The same applies to sheep, with 26kg being the ideal weight. “Buyers of finishing animals need to add value to the animals by finishing them off. At a weight of 26kg, buyers have the ability to double their value,” says Vos.

Some buyers prefer certain breeds of livestock over others, and dehorned and polled cattle usually fetch higher prices than horned animals.

Animals may be sold individually or in batches. Landman says sellers often think they will make more money by selling livestock individually.

“While this might be true for stud animals, buyers tend to evaluate individually sold animals more closely, which in the end could count against the animals.

“With groups of animals, in contrast, less emphasis is placed on individual traits, as the group is evaluated as a whole, which might lead to a better overall evaluation.”
Prior arrangements

By law, animals have to be marked for traceability and identification purposes, and cannot be sold at an auction without these marks. This helps to prevent trade in stolen animals and to trace animals should there be a disease outbreak.

Sellers are responsible for getting their livestock to the auction venue, but agents may help with these arrangements. They may also help to link farmers in the same vicinity to share transport, which could help reduce costs. The key here is to use a clean vehicle with good airflow, and not to overcrowd the animals.

According to the Animal Identification Act of 2002, movement permits have to be completed by the owner to prove that the animals were not stolen and to trace the movement of animals in the event of a disease outbreak. Article 8 documents must also be completed if the animals are transported by a third party; these documents give permission to the third party to transport the animals.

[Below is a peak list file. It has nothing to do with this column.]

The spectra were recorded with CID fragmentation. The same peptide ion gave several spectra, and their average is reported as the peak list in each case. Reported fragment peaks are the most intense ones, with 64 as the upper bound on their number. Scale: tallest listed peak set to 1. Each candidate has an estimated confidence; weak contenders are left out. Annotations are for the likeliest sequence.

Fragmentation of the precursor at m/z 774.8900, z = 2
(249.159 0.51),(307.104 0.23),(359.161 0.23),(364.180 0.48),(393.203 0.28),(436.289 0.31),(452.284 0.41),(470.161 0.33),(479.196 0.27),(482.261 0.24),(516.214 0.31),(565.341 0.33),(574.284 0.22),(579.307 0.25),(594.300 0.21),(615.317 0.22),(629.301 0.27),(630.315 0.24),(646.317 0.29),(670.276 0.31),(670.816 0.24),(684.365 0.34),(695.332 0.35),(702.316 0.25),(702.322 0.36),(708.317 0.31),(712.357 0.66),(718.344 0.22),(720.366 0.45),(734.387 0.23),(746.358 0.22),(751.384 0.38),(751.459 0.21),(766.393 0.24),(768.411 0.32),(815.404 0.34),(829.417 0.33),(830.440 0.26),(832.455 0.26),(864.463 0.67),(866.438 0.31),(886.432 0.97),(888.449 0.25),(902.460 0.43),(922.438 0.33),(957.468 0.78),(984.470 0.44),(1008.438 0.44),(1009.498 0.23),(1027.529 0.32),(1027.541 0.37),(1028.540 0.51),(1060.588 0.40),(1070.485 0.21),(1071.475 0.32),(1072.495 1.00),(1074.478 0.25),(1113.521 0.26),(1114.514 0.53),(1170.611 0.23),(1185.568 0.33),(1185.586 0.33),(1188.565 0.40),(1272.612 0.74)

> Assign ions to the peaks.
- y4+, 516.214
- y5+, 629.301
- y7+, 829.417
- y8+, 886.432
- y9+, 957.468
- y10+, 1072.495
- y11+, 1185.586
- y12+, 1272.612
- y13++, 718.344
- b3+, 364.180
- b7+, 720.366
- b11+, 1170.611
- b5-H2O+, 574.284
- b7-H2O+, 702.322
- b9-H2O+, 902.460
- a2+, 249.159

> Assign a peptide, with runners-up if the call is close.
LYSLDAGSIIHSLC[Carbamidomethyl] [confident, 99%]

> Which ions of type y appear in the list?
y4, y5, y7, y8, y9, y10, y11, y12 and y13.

Buyers also have to complete forms after the auction to allow them to take the animals home. Vos says these documents can be obtained from the auction house, the Red Meat Producers’ Organisation, or the Stock Theft Unit of the South African Police Service.

At the auction, the seller has to fill out the acknowledgement of receipt form, supplying his/her name, address, ID number and stock identification details. Sellers also have to fill in a form declaring that the animals are healthy, and reveal any diseases they were previously treated for.

Animals not accompanied by veterinary certificates confirming their negative foot-and-mouth disease (FMD) status will be inspected at the auction site in a separate area before being allowed into the auction pens.

“Animals in poor condition are evaluated on the transport chart and sent straight home if found to be ill,” says Vos.

Foot-and-mouth disease limitations
Farmers residing in FMD-controlled areas, called infected and protection zones, are only allowed to attend auctions in those zones. To buy animals in a protection zone and move them to a disease-free area requires a veterinary evaluation and the necessary Red Cross permits, and the movement of these animals that tested negative must be done in a sealed truck.

“We don’t advise the movement of an animal out of an FMD area, as the biosecurity risk is just too great,” says Vos.

Animals remain the seller’s responsibility until the hammer has closed a sale. Once the auction has ended, the auction house draws up an account statement for the seller, who has to ensure that all the particulars are correct and accept payment.

The greatest advantage of buying at an auction is that buyers can see dozens of animals from different sellers and then choose the lots they are most interested in. In contrast, if they buy directly from a farmer, their options are limited to the animals available on the farm.